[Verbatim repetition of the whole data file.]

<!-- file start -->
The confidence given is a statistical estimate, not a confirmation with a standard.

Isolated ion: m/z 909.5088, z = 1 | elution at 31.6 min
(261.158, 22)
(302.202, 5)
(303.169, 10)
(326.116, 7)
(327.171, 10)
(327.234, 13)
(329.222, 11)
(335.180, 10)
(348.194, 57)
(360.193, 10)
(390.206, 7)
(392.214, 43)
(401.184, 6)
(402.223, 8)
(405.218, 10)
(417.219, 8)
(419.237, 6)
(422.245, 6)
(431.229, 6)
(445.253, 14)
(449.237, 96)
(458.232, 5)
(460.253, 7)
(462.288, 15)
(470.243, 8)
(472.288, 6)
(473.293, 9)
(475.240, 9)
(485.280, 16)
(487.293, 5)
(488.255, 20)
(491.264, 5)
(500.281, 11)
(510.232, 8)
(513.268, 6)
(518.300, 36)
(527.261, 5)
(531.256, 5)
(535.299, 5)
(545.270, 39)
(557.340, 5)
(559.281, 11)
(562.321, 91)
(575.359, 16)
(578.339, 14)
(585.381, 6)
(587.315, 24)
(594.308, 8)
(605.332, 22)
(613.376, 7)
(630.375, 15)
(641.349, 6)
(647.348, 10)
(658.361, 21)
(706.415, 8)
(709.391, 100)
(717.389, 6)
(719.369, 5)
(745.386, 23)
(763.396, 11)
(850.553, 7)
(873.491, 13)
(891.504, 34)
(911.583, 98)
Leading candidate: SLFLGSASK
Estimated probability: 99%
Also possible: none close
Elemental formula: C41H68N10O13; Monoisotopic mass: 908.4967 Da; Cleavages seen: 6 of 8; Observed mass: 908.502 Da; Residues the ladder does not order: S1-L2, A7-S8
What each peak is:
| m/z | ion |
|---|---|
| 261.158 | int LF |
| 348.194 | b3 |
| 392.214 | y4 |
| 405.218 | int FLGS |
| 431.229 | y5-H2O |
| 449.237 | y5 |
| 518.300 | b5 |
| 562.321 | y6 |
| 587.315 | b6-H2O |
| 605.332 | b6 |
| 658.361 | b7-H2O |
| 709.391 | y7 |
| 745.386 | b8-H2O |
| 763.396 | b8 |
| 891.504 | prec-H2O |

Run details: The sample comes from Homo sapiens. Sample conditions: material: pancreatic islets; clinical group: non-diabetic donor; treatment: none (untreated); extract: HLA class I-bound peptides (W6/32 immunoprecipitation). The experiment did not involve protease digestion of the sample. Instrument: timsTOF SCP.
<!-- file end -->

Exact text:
The confidence given is a statistical estimate, not a confirmation with a standard.

Isolated ion: m/z 909.5088, z = 1 | elution at 31.6 min
(261.158, 22)
(302.202, 5)
(303.169, 10)
(326.116, 7)
(327.171, 10)
(327.234, 13)
(329.222, 11)
(335.180, 10)
(348.194, 57)
(360.193, 10)
(390.206, 7)
(392.214, 43)
(401.184, 6)
(402.223, 8)
(405.218, 10)
(417.219, 8)
(419.237, 6)
(422.245, 6)
(431.229, 6)
(445.253, 14)
(449.237, 96)
(458.232, 5)
(460.253, 7)
(462.288, 15)
(470.243, 8)
(472.288, 6)
(473.293, 9)
(475.240, 9)
(485.280, 16)
(487.293, 5)
(488.255, 20)
(491.264, 5)
(500.281, 11)
(510.232, 8)
(513.268, 6)
(518.300, 36)
(527.261, 5)
(531.256, 5)
(535.299, 5)
(545.270, 39)
(557.340, 5)
(559.281, 11)
(562.321, 91)
(575.359, 16)
(578.339, 14)
(585.381, 6)
(587.315, 24)
(594.308, 8)
(605.332, 22)
(613.376, 7)
(630.375, 15)
(641.349, 6)
(647.348, 10)
(658.361, 21)
(706.415, 8)
(709.391, 100)
(717.389, 6)
(719.369, 5)
(745.386, 23)
(763.396, 11)
(850.553, 7)
(873.491, 13)
(891.504, 34)
(911.583, 98)
Leading candidate: SLFLGSASK
Estimated probability: 99%
Also possible: none close
Elemental formula: C41H68N10O13; Monoisotopic mass: 908.4967 Da; Cleavages seen: 6 of 8; Observed mass: 908.502 Da; Residues the ladder does not order: S1-L2, A7-S8
What each peak is:
| m/z | ion |
|---|---|
| 261.158 | int LF |
| 348.194 | b3 |
| 392.214 | y4 |
| 405.218 | int FLGS |
| 431.229 | y5-H2O |
| 449.237 | y5 |
| 518.300 | b5 |
| 562.321 | y6 |
| 587.315 | b6-H2O |
| 605.332 | b6 |
| 658.361 | b7-H2O |
| 709.391 | y7 |
| 745.386 | b8-H2O |
| 763.396 | b8 |
| 891.504 | prec-H2O |

Run details: The sample comes from Homo sapiens. Sample conditions: material: pancreatic islets; clinical group: non-diabetic donor; treatment: none (untreated); extract: HLA class I-bound peptides (W6/32 immunoprecipitation). The experiment did not involve protease digestion of the sample. Instrument: timsTOF SCP.